Kayt Sukel is a writer whose essays and articles have appeared in the the Atlantic Monthly, New Scientist, Pacific Standard, Science, Memory and Cognition, NeuroImage, the Washington Post, and National Geographic Traveler. She is the author of DIRTY MINDS: HOW OUR BRAINS INFLUENCE LOVE, SEX AND RELATIONSHIPS (Free Press, 2012), an exploration of love and the brain, and THE ART OF RISK (National Geographic Books, 2016), an investigation of risk-taking behavior inside and outside the laboratory. Currently living outside Houston, Texas, she can be reached at email@example.com or on Twitter as @kaytsukel.
KidTalk: A Natural Experiment in the Time of Covid-19
A new citizen-science project offers parents a virtual scrapbook to record their children’s speech, so researchers can see how their language skills develop in home settings—as well as see how they may be affected by staying at home during the pandemic.
Testing Neurofeedback as a Treatment for Tourette’sQ&A with Michelle Hampson, Ph.D.
Dana grantee Michelle Hampson describes how neurofeedback may be a good alternative treatment for tics and the challenges of developing the right training paradigms.
Finding New Ways to Connect in a CrisisQ&A with Myrna Weissman, Ph.D.
While many of us are sheltering in place, maintaining mood and friendships is more important than ever. We talk with Dana Alliance member Myrna Weissman, Ph.D., on how best to cope during forced isolation.
Want to Boost Your Immune System? Sleep BetterQ&A with Robert W. Greene, M.D., Ph.D.
We talk with Robert W. Greene, M.D., Ph.D., about how sleep can help us fight off viruses and other infections and how to get a better night’s rest.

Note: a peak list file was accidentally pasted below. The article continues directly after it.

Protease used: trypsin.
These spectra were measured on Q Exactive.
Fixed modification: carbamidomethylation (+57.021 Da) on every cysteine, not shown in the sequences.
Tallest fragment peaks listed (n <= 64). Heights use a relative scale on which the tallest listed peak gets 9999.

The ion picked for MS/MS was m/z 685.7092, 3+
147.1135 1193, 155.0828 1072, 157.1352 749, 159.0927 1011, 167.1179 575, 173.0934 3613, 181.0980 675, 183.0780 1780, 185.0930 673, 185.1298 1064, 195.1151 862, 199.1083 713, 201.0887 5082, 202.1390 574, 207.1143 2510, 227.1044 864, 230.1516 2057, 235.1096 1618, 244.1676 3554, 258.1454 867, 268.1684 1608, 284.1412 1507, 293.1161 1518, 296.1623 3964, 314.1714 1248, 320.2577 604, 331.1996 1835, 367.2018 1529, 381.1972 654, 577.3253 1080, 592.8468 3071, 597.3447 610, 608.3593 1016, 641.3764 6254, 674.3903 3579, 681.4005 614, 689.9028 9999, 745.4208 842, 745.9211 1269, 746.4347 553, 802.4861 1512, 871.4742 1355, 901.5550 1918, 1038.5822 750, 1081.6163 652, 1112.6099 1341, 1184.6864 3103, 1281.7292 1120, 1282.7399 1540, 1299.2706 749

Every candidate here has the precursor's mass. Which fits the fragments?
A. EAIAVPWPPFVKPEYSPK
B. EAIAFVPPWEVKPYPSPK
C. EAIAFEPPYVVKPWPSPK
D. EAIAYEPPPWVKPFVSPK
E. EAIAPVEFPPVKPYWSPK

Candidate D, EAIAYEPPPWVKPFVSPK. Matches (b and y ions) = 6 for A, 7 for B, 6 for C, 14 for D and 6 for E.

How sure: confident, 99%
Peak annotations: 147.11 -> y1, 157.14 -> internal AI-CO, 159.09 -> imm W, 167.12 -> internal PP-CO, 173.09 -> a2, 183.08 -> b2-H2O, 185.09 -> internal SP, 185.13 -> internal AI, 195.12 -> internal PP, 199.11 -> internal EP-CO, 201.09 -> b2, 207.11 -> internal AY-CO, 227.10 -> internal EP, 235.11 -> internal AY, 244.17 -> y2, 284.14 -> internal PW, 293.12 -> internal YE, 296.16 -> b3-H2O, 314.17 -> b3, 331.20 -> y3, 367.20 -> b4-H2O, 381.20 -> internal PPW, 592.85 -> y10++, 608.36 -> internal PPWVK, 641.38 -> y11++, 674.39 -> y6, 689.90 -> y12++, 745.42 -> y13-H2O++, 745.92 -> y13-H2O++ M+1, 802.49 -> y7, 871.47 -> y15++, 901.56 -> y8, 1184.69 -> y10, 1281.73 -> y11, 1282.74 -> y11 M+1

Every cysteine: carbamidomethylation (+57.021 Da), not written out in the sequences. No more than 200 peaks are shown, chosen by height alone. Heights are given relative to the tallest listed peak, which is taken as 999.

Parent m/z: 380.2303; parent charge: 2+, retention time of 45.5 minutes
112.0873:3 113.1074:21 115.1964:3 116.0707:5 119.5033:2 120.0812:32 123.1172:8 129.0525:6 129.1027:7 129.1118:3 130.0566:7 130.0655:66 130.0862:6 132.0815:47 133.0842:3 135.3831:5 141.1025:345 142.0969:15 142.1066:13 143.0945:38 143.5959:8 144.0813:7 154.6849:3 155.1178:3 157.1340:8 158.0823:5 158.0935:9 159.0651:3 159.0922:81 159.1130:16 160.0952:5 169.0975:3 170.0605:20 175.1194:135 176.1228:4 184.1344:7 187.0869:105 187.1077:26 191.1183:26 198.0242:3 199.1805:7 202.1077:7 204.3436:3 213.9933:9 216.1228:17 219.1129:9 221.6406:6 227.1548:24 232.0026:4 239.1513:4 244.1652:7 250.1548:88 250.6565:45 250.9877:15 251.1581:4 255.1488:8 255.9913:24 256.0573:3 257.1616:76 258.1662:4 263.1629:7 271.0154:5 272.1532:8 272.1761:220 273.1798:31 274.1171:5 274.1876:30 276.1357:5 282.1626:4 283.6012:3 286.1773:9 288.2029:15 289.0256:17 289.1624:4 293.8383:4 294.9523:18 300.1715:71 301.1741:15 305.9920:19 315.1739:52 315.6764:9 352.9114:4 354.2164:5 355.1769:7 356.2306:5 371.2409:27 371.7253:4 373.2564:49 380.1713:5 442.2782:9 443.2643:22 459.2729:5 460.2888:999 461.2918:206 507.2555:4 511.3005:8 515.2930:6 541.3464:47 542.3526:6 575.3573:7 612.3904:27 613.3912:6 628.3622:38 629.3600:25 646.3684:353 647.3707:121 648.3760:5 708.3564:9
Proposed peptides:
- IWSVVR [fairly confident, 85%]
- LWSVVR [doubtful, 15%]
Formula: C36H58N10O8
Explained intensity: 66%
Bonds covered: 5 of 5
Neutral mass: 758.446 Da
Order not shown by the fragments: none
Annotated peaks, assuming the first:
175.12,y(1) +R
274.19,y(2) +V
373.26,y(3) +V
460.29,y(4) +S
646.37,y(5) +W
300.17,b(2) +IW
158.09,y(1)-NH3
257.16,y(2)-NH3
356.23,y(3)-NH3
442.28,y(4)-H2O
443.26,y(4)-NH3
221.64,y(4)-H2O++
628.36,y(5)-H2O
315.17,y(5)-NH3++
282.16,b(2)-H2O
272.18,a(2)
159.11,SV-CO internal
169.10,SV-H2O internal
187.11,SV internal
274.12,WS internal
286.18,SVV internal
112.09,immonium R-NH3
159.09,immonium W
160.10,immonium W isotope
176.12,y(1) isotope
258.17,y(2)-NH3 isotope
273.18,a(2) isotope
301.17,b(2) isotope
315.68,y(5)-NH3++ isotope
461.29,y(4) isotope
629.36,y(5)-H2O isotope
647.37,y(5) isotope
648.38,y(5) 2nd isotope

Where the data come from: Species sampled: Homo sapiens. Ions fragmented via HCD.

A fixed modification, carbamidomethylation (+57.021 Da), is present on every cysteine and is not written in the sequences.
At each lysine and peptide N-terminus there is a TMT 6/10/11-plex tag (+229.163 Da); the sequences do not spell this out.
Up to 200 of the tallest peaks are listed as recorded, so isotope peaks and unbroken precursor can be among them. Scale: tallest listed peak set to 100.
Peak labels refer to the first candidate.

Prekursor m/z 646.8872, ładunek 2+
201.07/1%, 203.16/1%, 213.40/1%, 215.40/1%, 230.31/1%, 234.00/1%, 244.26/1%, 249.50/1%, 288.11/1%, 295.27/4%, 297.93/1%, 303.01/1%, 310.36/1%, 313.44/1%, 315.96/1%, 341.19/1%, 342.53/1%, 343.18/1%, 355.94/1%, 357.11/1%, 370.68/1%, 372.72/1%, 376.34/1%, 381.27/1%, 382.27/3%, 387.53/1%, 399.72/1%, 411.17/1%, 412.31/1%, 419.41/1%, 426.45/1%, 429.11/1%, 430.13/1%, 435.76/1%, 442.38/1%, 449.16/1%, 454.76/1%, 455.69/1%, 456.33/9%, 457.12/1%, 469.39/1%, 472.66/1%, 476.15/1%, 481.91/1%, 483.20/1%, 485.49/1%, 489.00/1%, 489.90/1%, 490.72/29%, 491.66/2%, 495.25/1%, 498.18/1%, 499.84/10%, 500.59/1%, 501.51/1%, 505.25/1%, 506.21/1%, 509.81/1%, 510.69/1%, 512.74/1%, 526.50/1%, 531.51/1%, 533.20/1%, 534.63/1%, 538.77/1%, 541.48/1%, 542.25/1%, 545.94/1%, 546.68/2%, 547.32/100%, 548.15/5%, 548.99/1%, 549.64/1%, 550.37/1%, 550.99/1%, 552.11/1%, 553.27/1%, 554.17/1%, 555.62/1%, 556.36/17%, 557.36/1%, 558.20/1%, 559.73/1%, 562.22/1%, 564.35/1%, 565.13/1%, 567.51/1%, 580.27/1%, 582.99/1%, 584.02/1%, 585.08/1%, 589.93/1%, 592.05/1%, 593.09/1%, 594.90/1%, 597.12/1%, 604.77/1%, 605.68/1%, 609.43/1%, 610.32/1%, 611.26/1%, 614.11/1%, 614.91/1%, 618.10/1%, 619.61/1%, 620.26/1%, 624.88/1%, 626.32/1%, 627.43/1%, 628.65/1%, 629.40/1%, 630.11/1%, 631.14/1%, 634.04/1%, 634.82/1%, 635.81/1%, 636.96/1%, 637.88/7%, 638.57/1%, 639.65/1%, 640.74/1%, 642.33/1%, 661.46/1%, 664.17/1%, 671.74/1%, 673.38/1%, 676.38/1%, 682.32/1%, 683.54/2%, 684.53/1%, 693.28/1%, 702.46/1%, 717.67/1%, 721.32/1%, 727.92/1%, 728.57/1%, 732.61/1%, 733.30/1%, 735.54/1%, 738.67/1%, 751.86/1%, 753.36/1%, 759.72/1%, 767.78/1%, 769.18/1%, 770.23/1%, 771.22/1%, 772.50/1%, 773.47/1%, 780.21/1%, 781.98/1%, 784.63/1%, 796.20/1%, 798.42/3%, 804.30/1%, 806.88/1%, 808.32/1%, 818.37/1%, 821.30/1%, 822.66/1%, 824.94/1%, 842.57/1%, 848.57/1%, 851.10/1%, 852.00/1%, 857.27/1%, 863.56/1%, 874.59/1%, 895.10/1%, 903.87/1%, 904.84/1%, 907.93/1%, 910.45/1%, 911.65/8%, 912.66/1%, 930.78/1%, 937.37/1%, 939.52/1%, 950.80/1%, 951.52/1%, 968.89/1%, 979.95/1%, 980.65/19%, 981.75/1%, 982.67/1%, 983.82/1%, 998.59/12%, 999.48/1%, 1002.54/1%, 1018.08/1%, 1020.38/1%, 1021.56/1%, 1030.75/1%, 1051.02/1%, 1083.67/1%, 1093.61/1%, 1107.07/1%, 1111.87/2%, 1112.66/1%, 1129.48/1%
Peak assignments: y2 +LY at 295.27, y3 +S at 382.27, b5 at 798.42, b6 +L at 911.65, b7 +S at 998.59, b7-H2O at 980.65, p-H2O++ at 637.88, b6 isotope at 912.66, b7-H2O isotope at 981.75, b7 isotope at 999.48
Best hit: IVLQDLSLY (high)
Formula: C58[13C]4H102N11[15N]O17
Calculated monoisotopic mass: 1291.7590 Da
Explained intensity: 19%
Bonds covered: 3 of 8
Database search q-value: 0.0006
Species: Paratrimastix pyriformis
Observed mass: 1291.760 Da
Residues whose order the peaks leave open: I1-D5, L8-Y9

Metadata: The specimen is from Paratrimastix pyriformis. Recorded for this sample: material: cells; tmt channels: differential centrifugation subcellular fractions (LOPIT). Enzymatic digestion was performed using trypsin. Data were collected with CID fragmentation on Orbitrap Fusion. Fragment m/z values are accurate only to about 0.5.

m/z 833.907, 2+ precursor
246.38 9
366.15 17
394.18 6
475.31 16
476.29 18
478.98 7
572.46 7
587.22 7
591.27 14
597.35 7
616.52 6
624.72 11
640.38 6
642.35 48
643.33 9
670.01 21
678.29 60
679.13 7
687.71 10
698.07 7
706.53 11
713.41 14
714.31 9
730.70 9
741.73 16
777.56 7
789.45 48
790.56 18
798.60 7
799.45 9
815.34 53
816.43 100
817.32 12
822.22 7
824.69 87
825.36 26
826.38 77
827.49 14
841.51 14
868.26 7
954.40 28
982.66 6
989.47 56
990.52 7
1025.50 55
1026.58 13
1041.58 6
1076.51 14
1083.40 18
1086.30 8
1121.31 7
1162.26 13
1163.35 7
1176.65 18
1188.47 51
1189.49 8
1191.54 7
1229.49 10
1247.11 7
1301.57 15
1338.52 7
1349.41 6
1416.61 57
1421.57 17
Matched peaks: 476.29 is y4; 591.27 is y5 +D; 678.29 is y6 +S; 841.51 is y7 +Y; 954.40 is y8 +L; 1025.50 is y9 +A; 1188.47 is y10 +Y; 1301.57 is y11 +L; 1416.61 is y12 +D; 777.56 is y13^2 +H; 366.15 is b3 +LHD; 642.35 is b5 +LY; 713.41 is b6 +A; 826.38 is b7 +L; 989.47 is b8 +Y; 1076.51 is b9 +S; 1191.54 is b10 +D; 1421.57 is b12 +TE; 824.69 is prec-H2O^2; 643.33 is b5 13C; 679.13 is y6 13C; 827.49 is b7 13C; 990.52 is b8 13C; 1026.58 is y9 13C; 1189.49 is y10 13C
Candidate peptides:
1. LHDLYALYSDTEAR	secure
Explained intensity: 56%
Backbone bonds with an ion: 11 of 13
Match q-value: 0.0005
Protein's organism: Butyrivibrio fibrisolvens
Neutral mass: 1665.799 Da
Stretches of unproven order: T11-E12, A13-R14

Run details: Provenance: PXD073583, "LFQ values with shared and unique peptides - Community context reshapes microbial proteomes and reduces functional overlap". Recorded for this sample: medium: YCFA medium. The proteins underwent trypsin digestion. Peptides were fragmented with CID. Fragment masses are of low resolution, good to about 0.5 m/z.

Don’t Panic: How Stressful Situations Affect the BrainQ&A with Eric J. Nestler, M.D., Ph.D.
Dana Alliance member Eric Nestler explains the difference between stress and panic, how stress can lead to resilience, and how we can help ourselves cope.
Understanding the Mechanisms Underlying Vocal LearningQ&A with Michael Yartsev, Ph.D.
Most mammals know from birth how to make sounds that communicate, but not humans. And not bats: Dana grantee Michael Yartsev has collected reams of data on how Egyptian fruit bats learn to make sounds to communicate as a way to understand how we do it.
Searching for Signs of ConsciousnessQ&A with Jan Claassen, M.D.
Dana grantee Jan Claassen uses EEG to detect patterns of brain activity in people in coma who don’t physically respond to voice commands that suggest some may have “covert consciousness.”
Build a Better Brain Model
Organoids, chimeric cells, and other new experimental biotech offer us ways to study things we've never had access to before and ethical questions anew.
Learning by AssociationQ&A with Randy Bruno, Ph.D.
Randy Bruno used his Dana grant to expand into behavior studies, and found that the sensory cortex does more than just sense—it learns based on reward.
A Comprehensive–and Controlled–Look into Adolescent Brain Development
The US national health institutes have begun a massive, long-term study—starting with nearly 12,000 children—to learn how brains grow, and try to pinpoint why some go off-track.